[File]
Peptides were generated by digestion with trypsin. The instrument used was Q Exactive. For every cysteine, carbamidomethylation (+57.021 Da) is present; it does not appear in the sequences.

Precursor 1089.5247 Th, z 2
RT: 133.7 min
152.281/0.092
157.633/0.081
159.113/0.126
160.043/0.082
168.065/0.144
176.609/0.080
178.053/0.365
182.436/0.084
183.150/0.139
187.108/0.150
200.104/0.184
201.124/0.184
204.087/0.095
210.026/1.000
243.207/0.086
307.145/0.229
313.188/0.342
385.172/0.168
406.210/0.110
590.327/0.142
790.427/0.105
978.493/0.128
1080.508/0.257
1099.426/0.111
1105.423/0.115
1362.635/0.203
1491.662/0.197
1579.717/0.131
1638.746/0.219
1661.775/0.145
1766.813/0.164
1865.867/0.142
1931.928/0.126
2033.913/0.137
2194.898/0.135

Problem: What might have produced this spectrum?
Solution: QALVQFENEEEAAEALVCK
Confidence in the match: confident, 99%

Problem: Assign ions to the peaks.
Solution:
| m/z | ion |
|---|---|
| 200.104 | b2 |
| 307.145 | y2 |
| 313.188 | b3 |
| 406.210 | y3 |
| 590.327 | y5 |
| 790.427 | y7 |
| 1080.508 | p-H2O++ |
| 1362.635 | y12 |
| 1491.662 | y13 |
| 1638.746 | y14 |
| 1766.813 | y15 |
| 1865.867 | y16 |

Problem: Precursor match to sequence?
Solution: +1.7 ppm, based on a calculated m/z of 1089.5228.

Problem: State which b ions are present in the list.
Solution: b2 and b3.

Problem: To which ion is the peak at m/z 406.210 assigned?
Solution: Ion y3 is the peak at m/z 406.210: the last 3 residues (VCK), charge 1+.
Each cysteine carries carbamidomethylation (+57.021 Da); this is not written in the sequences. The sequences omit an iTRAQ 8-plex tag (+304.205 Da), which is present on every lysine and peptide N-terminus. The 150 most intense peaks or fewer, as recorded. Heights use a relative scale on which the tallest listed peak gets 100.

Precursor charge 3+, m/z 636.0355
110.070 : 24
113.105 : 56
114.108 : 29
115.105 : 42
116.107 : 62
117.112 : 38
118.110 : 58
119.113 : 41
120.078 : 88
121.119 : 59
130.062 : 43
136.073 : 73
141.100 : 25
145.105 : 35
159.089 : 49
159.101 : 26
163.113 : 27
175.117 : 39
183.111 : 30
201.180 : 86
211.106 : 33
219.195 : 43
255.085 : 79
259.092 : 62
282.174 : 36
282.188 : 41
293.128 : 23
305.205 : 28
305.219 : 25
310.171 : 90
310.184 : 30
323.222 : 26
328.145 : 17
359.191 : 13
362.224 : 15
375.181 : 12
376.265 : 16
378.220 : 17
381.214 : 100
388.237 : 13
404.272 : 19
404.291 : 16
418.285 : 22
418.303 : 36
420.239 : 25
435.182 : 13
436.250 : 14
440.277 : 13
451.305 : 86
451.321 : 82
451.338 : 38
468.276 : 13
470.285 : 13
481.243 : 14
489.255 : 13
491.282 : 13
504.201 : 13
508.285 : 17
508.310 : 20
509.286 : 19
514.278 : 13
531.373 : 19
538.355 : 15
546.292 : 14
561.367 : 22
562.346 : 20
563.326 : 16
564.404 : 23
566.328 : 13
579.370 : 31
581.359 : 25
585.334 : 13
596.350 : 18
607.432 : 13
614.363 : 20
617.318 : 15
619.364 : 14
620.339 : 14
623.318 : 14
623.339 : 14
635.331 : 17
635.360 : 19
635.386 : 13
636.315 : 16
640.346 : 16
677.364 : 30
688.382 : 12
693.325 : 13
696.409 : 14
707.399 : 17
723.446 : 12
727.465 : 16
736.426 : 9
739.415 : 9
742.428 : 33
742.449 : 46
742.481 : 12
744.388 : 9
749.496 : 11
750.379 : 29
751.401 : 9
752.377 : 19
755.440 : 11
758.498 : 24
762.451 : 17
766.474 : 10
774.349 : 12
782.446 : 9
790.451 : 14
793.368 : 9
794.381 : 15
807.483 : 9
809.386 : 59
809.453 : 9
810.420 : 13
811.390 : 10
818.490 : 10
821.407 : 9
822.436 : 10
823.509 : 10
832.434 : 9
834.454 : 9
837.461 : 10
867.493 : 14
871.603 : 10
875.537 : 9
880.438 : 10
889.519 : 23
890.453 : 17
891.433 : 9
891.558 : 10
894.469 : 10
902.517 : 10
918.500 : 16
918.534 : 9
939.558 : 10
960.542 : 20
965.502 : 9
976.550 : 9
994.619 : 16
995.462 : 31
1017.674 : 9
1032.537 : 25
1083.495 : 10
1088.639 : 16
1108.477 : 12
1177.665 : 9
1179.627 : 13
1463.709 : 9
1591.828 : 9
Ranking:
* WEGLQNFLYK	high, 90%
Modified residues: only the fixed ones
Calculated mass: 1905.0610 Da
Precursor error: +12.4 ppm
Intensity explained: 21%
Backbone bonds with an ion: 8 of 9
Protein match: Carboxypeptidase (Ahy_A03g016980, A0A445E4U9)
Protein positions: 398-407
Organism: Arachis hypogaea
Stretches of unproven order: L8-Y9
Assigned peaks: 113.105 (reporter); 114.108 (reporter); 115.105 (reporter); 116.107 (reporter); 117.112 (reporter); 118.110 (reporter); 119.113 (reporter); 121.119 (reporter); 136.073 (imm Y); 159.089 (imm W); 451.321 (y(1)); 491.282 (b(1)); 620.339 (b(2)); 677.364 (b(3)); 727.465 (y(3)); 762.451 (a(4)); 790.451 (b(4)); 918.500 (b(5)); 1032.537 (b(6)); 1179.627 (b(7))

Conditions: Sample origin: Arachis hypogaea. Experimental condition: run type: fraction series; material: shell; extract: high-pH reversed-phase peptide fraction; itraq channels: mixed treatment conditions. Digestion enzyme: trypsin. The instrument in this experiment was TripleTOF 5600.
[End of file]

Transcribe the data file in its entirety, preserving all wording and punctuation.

Peptides were generated by digestion with trypsin. The instrument used was Q Exactive. For every cysteine, carbamidomethylation (+57.021 Da) is present; it does not appear in the sequences.

Precursor 1089.5247 Th, z 2
RT: 133.7 min
152.281/0.092
157.633/0.081
159.113/0.126
160.043/0.082
168.065/0.144
176.609/0.080
178.053/0.365
182.436/0.084
183.150/0.139
187.108/0.150
200.104/0.184
201.124/0.184
204.087/0.095
210.026/1.000
243.207/0.086
307.145/0.229
313.188/0.342
385.172/0.168
406.210/0.110
590.327/0.142
790.427/0.105
978.493/0.128
1080.508/0.257
1099.426/0.111
1105.423/0.115
1362.635/0.203
1491.662/0.197
1579.717/0.131
1638.746/0.219
1661.775/0.145
1766.813/0.164
1865.867/0.142
1931.928/0.126
2033.913/0.137
2194.898/0.135

Problem: What might have produced this spectrum?
Solution: QALVQFENEEEAAEALVCK
Confidence in the match: confident, 99%

Problem: Assign ions to the peaks.
Solution:
| m/z | ion |
|---|---|
| 200.104 | b2 |
| 307.145 | y2 |
| 313.188 | b3 |
| 406.210 | y3 |
| 590.327 | y5 |
| 790.427 | y7 |
| 1080.508 | p-H2O++ |
| 1362.635 | y12 |
| 1491.662 | y13 |
| 1638.746 | y14 |
| 1766.813 | y15 |
| 1865.867 | y16 |

Problem: Precursor match to sequence?
Solution: +1.7 ppm, based on a calculated m/z of 1089.5228.

Problem: State which b ions are present in the list.
Solution: b2 and b3.

Problem: To which ion is the peak at m/z 406.210 assigned?
Solution: Ion y3 is the peak at m/z 406.210: the last 3 residues (VCK), charge 1+.
Each cysteine carries carbamidomethylation (+57.021 Da); this is not written in the sequences. The sequences omit an iTRAQ 8-plex tag (+304.205 Da), which is present on every lysine and peptide N-terminus. The 150 most intense peaks or fewer, as recorded. Heights use a relative scale on which the tallest listed peak gets 100.

Precursor charge 3+, m/z 636.0355
110.070 : 24
113.105 : 56
114.108 : 29
115.105 : 42
116.107 : 62
117.112 : 38
118.110 : 58
119.113 : 41
120.078 : 88
121.119 : 59
130.062 : 43
136.073 : 73
141.100 : 25
145.105 : 35
159.089 : 49
159.101 : 26
163.113 : 27
175.117 : 39
183.111 : 30
201.180 : 86
211.106 : 33
219.195 : 43
255.085 : 79
259.092 : 62
282.174 : 36
282.188 : 41
293.128 : 23
305.205 : 28
305.219 : 25
310.171 : 90
310.184 : 30
323.222 : 26
328.145 : 17
359.191 : 13
362.224 : 15
375.181 : 12
376.265 : 16
378.220 : 17
381.214 : 100
388.237 : 13
404.272 : 19
404.291 : 16
418.285 : 22
418.303 : 36
420.239 : 25
435.182 : 13
436.250 : 14
440.277 : 13
451.305 : 86
451.321 : 82
451.338 : 38
468.276 : 13
470.285 : 13
481.243 : 14
489.255 : 13
491.282 : 13
504.201 : 13
508.285 : 17
508.310 : 20
509.286 : 19
514.278 : 13
531.373 : 19
538.355 : 15
546.292 : 14
561.367 : 22
562.346 : 20
563.326 : 16
564.404 : 23
566.328 : 13
579.370 : 31
581.359 : 25
585.334 : 13
596.350 : 18
607.432 : 13
614.363 : 20
617.318 : 15
619.364 : 14
620.339 : 14
623.318 : 14
623.339 : 14
635.331 : 17
635.360 : 19
635.386 : 13
636.315 : 16
640.346 : 16
677.364 : 30
688.382 : 12
693.325 : 13
696.409 : 14
707.399 : 17
723.446 : 12
727.465 : 16
736.426 : 9
739.415 : 9
742.428 : 33
742.449 : 46
742.481 : 12
744.388 : 9
749.496 : 11
750.379 : 29
751.401 : 9
752.377 : 19
755.440 : 11
758.498 : 24
762.451 : 17
766.474 : 10
774.349 : 12
782.446 : 9
790.451 : 14
793.368 : 9
794.381 : 15
807.483 : 9
809.386 : 59
809.453 : 9
810.420 : 13
811.390 : 10
818.490 : 10
821.407 : 9
822.436 : 10
823.509 : 10
832.434 : 9
834.454 : 9
837.461 : 10
867.493 : 14
871.603 : 10
875.537 : 9
880.438 : 10
889.519 : 23
890.453 : 17
891.433 : 9
891.558 : 10
894.469 : 10
902.517 : 10
918.500 : 16
918.534 : 9
939.558 : 10
960.542 : 20
965.502 : 9
976.550 : 9
994.619 : 16
995.462 : 31
1017.674 : 9
1032.537 : 25
1083.495 : 10
1088.639 : 16
1108.477 : 12
1177.665 : 9
1179.627 : 13
1463.709 : 9
1591.828 : 9
Ranking:
* WEGLQNFLYK	high, 90%
Modified residues: only the fixed ones
Calculated mass: 1905.0610 Da
Precursor error: +12.4 ppm
Intensity explained: 21%
Backbone bonds with an ion: 8 of 9
Protein match: Carboxypeptidase (Ahy_A03g016980, A0A445E4U9)
Protein positions: 398-407
Organism: Arachis hypogaea
Stretches of unproven order: L8-Y9
Assigned peaks: 113.105 (reporter); 114.108 (reporter); 115.105 (reporter); 116.107 (reporter); 117.112 (reporter); 118.110 (reporter); 119.113 (reporter); 121.119 (reporter); 136.073 (imm Y); 159.089 (imm W); 451.321 (y(1)); 491.282 (b(1)); 620.339 (b(2)); 677.364 (b(3)); 727.465 (y(3)); 762.451 (a(4)); 790.451 (b(4)); 918.500 (b(5)); 1032.537 (b(6)); 1179.627 (b(7))

Conditions: Sample origin: Arachis hypogaea. Experimental condition: run type: fraction series; material: shell; extract: high-pH reversed-phase peptide fraction; itraq channels: mixed treatment conditions. Digestion enzyme: trypsin. The instrument in this experiment was TripleTOF 5600.